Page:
Above: Viennese apple strudel and Franziskaner, an espresso with milk and whipped cream, Café Hawelka - ANDREW HARPER EDITOR

Historic Vienna Coffeehouses

Viennese apple strudel and Franziskaner (espresso with milk and whipped cream), Café Hawelka, Vienna - Andrew Harper editor

Vienna’s coffeehouse culture dates back to the 17th century and continues to be an important part of the city’s identity, history and social fabric. These cafés, designed to encourage people to linger and engage in conversations, soon became important gathering places for artists, writers and intellectuals, including Sigmund Freud, Gustav Klimt and Stefan Zweig. Now recognized on UNESCO’s list of Intangible Cultural Heritage, traditional Viennese coffeehouses are known for their unique atmosphere, typically characterized by elegant décor, newspaper holders, comfortable seating and a relaxed, unhurried pace. Of course, cafés in Vienna are also famed for their high-quality coffee, pastries and cakes. Many of these sweet treats, such as the Sacher torte and apfelstrudel, have become iconic symbols of Austrian cuisine.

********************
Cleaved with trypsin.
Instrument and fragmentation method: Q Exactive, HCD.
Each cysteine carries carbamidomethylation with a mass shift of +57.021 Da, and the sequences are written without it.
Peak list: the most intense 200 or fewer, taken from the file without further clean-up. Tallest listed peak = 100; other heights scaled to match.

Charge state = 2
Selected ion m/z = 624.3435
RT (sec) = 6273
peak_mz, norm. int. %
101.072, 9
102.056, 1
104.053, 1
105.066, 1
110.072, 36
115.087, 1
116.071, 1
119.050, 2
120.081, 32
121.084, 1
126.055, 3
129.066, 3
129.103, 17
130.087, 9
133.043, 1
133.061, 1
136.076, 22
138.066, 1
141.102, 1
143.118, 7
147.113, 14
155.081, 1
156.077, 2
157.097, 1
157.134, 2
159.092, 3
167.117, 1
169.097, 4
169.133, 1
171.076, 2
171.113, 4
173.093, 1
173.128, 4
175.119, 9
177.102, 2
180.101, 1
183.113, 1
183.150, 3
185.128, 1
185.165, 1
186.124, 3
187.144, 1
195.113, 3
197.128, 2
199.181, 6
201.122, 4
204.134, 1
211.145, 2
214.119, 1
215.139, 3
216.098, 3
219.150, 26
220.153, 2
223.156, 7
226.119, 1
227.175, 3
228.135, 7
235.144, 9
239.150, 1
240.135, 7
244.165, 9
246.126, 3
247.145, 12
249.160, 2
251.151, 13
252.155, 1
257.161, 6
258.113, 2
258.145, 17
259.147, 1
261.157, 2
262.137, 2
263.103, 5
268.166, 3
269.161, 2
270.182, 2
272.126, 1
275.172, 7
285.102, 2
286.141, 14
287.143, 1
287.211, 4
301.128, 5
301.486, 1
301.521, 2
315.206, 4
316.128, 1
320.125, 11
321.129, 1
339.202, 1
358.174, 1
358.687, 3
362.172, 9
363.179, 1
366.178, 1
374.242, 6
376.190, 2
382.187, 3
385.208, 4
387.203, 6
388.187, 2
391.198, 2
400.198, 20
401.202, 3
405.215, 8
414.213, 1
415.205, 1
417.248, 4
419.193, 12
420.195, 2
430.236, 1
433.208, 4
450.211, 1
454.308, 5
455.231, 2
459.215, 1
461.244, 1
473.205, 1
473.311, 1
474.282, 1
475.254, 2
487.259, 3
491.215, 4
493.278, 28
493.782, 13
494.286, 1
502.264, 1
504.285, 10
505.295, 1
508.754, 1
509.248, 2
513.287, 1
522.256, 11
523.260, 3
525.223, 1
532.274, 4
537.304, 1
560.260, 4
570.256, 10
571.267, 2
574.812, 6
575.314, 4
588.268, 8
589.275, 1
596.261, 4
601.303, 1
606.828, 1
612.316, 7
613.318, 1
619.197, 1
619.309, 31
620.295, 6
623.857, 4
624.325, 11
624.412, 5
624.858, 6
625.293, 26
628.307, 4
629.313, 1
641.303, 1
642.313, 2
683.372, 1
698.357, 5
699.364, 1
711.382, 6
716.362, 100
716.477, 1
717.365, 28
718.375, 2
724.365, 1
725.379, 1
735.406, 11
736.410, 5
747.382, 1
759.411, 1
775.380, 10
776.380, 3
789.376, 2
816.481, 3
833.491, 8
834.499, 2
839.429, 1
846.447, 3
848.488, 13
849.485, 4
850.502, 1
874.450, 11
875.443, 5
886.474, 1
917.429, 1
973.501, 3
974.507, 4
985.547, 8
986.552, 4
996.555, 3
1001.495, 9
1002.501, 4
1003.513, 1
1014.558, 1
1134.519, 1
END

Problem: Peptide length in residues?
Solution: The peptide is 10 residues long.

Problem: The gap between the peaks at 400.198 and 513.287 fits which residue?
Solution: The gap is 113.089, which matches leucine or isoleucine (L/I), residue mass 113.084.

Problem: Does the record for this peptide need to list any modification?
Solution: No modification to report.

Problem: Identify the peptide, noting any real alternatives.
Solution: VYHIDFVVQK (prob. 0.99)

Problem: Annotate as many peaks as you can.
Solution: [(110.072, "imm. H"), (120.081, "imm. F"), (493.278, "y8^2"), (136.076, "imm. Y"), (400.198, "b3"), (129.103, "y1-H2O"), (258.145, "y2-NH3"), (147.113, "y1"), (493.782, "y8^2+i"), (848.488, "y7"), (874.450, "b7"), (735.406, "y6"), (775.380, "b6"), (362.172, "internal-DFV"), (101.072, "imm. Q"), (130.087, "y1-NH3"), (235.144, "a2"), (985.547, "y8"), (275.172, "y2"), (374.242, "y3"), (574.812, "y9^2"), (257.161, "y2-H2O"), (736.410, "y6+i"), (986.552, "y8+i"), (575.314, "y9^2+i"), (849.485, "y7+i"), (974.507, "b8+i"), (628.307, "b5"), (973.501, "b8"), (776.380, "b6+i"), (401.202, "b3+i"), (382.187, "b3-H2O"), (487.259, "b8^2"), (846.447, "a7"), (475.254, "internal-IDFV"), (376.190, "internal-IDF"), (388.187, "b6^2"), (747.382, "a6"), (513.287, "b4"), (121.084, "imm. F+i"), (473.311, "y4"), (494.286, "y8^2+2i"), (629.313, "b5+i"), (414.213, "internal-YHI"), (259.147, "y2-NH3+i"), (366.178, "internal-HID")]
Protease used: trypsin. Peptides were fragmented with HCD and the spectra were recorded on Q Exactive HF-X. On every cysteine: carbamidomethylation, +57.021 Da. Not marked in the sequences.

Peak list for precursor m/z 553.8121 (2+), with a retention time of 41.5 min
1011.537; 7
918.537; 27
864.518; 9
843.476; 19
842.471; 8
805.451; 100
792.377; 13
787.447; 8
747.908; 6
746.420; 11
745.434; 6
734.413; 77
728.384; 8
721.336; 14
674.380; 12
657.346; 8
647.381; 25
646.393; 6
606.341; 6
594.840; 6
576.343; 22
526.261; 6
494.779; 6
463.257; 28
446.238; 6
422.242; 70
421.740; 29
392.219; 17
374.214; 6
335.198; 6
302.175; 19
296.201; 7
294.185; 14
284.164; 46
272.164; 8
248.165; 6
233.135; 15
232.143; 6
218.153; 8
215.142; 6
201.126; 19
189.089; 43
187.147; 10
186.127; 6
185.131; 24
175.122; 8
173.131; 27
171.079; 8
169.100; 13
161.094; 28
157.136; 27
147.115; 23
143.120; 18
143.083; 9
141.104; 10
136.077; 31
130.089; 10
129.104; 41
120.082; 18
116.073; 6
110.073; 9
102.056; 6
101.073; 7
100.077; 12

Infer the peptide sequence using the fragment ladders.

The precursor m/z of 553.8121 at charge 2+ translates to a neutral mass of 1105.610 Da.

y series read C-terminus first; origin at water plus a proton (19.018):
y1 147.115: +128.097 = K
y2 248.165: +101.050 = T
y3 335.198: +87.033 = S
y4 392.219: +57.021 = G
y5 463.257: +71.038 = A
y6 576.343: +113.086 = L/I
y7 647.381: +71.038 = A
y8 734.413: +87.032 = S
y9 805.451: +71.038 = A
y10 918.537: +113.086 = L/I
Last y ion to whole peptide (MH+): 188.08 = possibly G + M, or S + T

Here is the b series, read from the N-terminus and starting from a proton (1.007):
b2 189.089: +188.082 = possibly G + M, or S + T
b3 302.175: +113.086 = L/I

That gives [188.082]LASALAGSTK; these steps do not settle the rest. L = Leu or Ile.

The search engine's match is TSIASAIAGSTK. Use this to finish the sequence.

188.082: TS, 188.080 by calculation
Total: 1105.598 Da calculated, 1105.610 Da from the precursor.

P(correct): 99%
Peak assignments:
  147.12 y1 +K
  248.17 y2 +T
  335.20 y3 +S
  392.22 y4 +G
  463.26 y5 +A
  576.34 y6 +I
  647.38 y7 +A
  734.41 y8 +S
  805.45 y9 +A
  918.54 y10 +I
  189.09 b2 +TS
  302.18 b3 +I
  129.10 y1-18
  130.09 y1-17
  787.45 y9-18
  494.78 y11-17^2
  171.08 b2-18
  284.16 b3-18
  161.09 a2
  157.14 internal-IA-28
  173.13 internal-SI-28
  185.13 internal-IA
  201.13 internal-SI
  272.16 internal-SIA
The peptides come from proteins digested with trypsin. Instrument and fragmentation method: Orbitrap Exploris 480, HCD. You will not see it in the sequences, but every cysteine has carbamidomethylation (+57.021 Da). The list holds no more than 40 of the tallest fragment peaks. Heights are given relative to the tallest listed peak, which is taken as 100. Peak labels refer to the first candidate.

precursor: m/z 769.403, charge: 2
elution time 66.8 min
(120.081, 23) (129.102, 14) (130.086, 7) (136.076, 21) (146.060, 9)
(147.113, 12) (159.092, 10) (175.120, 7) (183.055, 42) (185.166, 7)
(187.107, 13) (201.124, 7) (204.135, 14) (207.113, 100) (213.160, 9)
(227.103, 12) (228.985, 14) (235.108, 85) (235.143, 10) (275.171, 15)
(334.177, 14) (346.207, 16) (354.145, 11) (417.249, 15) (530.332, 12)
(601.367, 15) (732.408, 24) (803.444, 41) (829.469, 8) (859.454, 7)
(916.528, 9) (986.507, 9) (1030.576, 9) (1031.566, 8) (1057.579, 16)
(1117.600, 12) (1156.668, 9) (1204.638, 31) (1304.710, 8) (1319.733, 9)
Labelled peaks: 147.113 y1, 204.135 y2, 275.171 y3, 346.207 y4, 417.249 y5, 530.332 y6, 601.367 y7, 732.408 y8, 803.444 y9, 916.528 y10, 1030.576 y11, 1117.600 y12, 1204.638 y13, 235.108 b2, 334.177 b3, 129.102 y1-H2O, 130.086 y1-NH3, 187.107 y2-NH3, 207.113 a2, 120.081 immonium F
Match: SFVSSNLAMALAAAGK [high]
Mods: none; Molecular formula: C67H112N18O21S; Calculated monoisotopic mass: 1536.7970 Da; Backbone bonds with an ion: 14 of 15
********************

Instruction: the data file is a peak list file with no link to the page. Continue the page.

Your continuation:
On this trip, rather than returning to such favorite establishments as Schlosscafé im Palmenhaus, Café Prückel and Café Sperl, we decided to scope out a few we had previously overlooked.

Café Frauenhuber

Stroganoff-inspired beef-and-mushroom stew, accompanied by a potato pancake, Café Frauenhuber - Andrew Harper editor

As we stepped into Café Frauenhuber, we felt as though we had been transported back to a bygone era; it exudes old-world charm. Alois Hänisch moved this popular coffeehouse to its current location near St. Stephen’s Cathedral in 1824, a hall that once hosted performances by Mozart and Beethoven. The café’s reputation for excellent schnitzel and goulash and its central Innere Stadt location attracts a diverse and sophisticated clientele to this day. The main room is adorned with chandeliers, ornate mirrors, fresh flowers on antique tables, plush chairs and banquettes upholstered in red velvet and a grand piano. There are also smaller, more intimate chambers designed for private gatherings or meetings. The service is a little stiff and there’s no English menu, but the caliber of the coffee, the exceptional desserts and the historic ambience make this a highly worthwhile stop. Closed Sunday.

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Above: Viennese apple strudel and Franziskaner, an espresso with milk and whipped cream, Café Hawelka - ANDREW HARPER EDITOR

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